Neurotransmitters are effectively rather like keys, and their functions—what they do in the nervous system—are not in any way inherent in the neurotransmitter itself, but in the types of processes that get activated when they bind to receptors.

There is nothing inherently “rewarding” about dopamine, any more than there is anything inherently “front door-ish” to the key you use to unlock the front door of your house, or “car-ish” to the keys that one uses to open and turn on cars.  It’s not the key or the lock that has inherent nature, it’s whatever function is initiated when that key is put into that lock, and that function depends entirely on the nature of the target.  The same key used to open your door or start your car could, in principle, be used to turn on the Christmas lights in Rockefeller Center or to launch a nuclear missile.

Dopamine is associated with areas of the nervous system that function to reward—or more precisely, to motivate—certain behaviors, but it is not special to that function.  As we see in Parkinson’s Disease, it is also used in regions of the nervous system involved in modulating motor control of the body.  The substantia nigra doesn’t originate the impulses for muscles to move, but it acts as a sort of damper or fine tuner on those motor impulses.

Neurotransmitters work within the nervous system by being released into very narrow and tightly closed spaces between two nerve cells (a synapse), in amounts regulated by the rate of impulses arriving at the bulb of the axon.  Contrary to popular descriptions, these impulses are not literally “electrical signals” but are pulses of depolarization and repolarization of the nerve cell membrane, involving “voltage-triggered gates****” and the control of the concentration of potassium and sodium ions inside and outside the cell.


A highly stylized synapse

The receptors then either increase or decrease the activity of the receiving neuron (or other cell) depending on what their local function is.  It’s possible, in principle, for any given neurotransmitter to have any given action, depending on what functions the receptors trigger in the receiving cell and what those receiving cells then do.  However, there is a fairly well-conserved and demarcated association between particular neurotransmitters and general classes of functions of the nervous system, due largely to accidents of evolutionary history, so it’s understandable that people come to think of particular neurotransmitters as having that nature in and of themselves…but it is not accurate.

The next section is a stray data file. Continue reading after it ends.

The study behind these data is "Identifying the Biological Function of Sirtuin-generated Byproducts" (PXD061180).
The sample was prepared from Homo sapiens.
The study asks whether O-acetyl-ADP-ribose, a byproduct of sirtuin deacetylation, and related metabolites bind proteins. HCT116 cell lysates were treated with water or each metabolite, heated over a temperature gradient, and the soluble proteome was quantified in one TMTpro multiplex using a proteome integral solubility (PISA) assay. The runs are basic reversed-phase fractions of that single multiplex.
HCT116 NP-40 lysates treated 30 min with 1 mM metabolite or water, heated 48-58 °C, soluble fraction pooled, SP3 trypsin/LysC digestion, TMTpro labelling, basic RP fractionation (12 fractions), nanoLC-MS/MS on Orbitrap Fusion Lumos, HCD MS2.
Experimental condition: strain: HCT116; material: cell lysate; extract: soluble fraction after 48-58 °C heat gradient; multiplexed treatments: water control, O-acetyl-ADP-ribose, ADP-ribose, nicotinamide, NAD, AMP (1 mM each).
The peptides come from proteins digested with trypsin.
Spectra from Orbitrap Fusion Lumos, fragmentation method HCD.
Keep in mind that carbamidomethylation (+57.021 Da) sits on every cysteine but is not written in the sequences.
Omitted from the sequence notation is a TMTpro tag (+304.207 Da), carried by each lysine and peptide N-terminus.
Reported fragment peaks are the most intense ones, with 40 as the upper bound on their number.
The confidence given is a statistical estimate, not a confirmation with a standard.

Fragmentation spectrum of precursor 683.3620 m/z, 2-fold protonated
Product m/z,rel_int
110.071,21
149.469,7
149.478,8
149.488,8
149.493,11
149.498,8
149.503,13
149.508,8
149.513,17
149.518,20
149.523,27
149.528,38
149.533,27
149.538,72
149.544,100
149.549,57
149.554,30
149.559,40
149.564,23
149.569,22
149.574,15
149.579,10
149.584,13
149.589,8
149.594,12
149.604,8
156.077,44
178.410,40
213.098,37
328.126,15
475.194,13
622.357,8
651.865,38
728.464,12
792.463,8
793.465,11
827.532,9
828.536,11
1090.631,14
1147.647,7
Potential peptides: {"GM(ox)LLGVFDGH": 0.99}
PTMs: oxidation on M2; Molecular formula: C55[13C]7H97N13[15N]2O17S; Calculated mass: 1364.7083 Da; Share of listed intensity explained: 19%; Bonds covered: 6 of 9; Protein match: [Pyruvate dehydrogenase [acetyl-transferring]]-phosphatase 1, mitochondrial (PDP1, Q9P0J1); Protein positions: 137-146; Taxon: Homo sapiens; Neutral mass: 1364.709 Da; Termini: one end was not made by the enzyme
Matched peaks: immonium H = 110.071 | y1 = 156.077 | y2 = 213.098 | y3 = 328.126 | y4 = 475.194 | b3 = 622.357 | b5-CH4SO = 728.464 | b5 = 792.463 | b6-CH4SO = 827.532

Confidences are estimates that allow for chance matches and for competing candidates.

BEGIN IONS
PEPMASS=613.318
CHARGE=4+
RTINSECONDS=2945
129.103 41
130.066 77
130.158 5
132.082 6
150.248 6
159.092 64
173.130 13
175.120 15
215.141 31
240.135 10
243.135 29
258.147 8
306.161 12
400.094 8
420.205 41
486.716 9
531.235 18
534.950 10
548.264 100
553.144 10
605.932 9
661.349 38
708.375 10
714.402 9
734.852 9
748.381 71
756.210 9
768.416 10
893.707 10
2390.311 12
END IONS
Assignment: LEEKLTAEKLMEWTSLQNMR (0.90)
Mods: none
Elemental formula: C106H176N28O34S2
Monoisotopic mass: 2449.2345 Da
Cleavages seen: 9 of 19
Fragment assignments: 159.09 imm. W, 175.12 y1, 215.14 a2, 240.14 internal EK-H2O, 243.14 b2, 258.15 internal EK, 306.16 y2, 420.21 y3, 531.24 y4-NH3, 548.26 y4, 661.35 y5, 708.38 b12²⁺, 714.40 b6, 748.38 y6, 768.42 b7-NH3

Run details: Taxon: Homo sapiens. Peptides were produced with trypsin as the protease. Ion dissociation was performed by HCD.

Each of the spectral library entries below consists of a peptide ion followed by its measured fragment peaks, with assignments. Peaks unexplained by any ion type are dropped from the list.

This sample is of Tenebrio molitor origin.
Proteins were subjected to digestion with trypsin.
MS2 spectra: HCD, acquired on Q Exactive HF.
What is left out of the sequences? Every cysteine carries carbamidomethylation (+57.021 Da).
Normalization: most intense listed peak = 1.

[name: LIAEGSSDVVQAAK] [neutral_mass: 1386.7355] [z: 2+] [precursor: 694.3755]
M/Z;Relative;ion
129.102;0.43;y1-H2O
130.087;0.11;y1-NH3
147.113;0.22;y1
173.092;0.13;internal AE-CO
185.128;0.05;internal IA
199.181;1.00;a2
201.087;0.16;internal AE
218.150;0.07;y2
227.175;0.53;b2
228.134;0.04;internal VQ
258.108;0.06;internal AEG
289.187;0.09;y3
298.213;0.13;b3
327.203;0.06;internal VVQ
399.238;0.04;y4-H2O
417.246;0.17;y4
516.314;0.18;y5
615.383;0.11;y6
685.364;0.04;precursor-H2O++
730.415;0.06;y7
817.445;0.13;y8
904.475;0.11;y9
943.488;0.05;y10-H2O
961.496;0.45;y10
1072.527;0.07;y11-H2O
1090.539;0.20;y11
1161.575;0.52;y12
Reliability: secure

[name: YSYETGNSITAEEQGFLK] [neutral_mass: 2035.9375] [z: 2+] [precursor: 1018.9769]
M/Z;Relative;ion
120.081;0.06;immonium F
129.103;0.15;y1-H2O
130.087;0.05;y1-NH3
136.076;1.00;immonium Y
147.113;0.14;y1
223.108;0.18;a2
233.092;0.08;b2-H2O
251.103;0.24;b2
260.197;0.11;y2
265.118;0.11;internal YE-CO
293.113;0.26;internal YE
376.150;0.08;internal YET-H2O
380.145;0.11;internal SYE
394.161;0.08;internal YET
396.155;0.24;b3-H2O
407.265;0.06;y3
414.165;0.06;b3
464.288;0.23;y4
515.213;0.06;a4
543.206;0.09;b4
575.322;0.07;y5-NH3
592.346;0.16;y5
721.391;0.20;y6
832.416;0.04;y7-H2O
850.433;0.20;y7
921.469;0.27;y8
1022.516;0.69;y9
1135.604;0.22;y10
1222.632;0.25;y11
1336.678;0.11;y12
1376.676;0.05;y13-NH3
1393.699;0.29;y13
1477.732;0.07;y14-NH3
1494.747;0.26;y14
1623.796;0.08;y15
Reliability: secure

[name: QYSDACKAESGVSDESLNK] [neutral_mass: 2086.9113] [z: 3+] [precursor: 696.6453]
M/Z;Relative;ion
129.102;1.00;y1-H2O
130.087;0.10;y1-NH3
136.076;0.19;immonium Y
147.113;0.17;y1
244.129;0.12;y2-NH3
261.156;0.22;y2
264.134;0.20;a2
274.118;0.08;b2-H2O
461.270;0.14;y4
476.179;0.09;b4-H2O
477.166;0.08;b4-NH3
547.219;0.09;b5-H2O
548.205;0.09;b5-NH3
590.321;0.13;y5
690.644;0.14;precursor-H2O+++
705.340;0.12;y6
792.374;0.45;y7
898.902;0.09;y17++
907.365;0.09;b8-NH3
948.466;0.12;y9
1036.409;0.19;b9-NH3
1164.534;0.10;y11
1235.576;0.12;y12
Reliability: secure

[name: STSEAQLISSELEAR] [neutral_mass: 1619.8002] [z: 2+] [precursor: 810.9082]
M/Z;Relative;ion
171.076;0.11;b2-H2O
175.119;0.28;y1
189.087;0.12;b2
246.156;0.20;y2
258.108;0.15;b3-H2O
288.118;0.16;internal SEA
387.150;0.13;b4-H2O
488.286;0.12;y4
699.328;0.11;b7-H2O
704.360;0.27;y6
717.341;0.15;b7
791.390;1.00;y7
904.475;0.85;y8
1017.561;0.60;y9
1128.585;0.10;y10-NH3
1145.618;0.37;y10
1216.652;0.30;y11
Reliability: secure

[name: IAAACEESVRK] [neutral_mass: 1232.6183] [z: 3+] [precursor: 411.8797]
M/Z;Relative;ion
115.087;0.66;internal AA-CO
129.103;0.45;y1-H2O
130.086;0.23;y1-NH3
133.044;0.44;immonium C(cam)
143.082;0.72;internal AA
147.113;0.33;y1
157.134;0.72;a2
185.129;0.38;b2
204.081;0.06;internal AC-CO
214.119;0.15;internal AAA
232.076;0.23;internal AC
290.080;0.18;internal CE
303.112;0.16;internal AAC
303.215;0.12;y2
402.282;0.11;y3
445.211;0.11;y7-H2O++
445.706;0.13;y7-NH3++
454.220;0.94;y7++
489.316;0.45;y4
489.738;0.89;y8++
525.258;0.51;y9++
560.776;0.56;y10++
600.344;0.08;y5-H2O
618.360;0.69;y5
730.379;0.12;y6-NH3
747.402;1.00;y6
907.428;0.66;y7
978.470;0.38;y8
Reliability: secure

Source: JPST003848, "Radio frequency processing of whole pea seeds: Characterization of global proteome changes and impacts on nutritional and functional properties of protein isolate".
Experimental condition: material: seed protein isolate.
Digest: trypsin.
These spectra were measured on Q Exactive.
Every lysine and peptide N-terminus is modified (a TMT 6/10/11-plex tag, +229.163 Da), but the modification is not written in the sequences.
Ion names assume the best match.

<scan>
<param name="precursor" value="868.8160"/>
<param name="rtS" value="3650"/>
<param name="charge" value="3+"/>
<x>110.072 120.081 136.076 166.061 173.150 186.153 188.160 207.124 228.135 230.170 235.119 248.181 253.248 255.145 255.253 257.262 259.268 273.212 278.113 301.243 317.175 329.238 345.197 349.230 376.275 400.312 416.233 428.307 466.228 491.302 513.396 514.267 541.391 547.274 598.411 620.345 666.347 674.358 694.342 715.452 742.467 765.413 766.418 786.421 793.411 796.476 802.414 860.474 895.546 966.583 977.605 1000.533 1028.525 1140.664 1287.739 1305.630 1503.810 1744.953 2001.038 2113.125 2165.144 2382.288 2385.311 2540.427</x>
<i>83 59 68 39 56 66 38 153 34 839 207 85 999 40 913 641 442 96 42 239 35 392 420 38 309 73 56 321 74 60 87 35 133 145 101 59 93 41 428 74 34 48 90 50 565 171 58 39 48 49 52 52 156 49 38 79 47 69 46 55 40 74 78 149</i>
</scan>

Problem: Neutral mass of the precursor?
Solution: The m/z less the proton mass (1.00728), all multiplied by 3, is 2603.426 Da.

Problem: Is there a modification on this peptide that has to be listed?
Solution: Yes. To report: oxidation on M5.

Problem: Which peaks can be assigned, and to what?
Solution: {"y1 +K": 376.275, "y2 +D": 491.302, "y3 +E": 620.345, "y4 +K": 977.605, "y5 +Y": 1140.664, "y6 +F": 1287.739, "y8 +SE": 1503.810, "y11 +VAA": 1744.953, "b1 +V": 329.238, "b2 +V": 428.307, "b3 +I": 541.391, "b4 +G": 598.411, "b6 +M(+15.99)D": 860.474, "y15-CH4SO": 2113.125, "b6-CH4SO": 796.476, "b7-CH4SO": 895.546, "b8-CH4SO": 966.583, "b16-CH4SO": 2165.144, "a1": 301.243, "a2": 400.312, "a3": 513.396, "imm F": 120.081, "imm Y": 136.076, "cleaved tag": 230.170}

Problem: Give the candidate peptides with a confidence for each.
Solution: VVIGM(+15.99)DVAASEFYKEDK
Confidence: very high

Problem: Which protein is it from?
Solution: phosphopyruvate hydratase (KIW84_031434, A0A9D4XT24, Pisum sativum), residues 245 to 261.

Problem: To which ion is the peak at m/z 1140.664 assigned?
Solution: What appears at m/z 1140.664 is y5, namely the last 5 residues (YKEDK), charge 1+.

Okay, well, I’ve really gone off on my tangents and haven’t gotten much into the pathology, the pathophysiology, or the potential (and already existing) treatments either for Parkinson’s or Alzheimer’s.  I apologize if it was tedious, but I think it’s best to understand things in a non-misleading way if one is to grasp why it can be so difficult to treat and/or cure disorders of the nervous system.  It’s a different kind of problem from the difficulties treating cancer, but it is at least as complex.

This should come as no surprise, given that human nervous systems (well…some of them, anyway) are the most complicated things we know of in the universe.  There are roughly as many nerve cells in a typical human brain as there are stars in the Milky Way galaxy, and each one connects with a thousand to ten thousand others (when everything is functioning optimally, anyway).  So, the number of nerve connections in a human brain can be on the order of a hundred trillion to a quadrillion—and these are not simple switching elements, like the AND, OR, NOT, NAND, and NOR gates for bits in a digital computer, but are in many ways continuously and complexly variable even at the single synapse level.

When you have a hundred trillion to a quadrillion more or less analog switching elements, connecting cells each of which is an extraordinarily complex machine, it shouldn’t be surprising that many things can go wrong, and that figuring out what exactly is going wrong and how to fix it can be extremely difficult.

It may be (and I strongly suspect it is the case) that no functioning brain of any nature can ever be complex enough to understand itself completely, since the complexity required for such understanding increases the amount and difficulty of what needs to be understood*****.  But that’s okay; it’s useful enough to understand the principles as well as we can, and many minds can work together to understand the workings of one single mind completely—though of course the conglomeration of many minds likewise will become something so complex as likely to be beyond full understanding by that conglomeration.  That just means there will always be more to learn and more to know, and more reasons to try to get smarter and smarter.  That’s a positive thing for those who like to learn and to understand.

Anyway, I’m going to have to continue this discussion in my next blog post, since this one is already over 2100 words long.  Sorry for first the delay and then the length of this post, but I hope it will be worth your while.  Have a good weekend.

*For instance, Multiple Sclerosis attacks white matter in the brain, which is mainly long tracts of myelinated axons—myelin being the cellular wraparound material that greatly speeds up transmission of impulses in nerve cells with longish axons.  The destruction of myelin effectively arrests nerve transmission through those previously myelinated tracts.

**“Dementia” is not just some vague term for being “crazy” as one might think from popular use of the word.  It is a technical term referring to the loss (de-) of one’s previously existing mental capacity (-mentia), particularly one’s cognitive faculties, including memory and reasoning.

***Literally, black substance.

****These are proteins similar to the receptors for neurotransmitters in a way, but triggered by local voltage gradients in the cell membrane to open or close, allowing sodium and/or potassium ions to flow into and out of the cell, thereby generating more voltage gradients that trigger more gates to open, in a wave that flows down the length of the axon, initially triggered usually at the body of the nerve cell.  They are not really in any way analogous to an electric current in a wire.

*****You can call that Elessar’s Conjecture if you want (or Elessar’s Theorem if you want to get ahead of yourself), I won’t complain.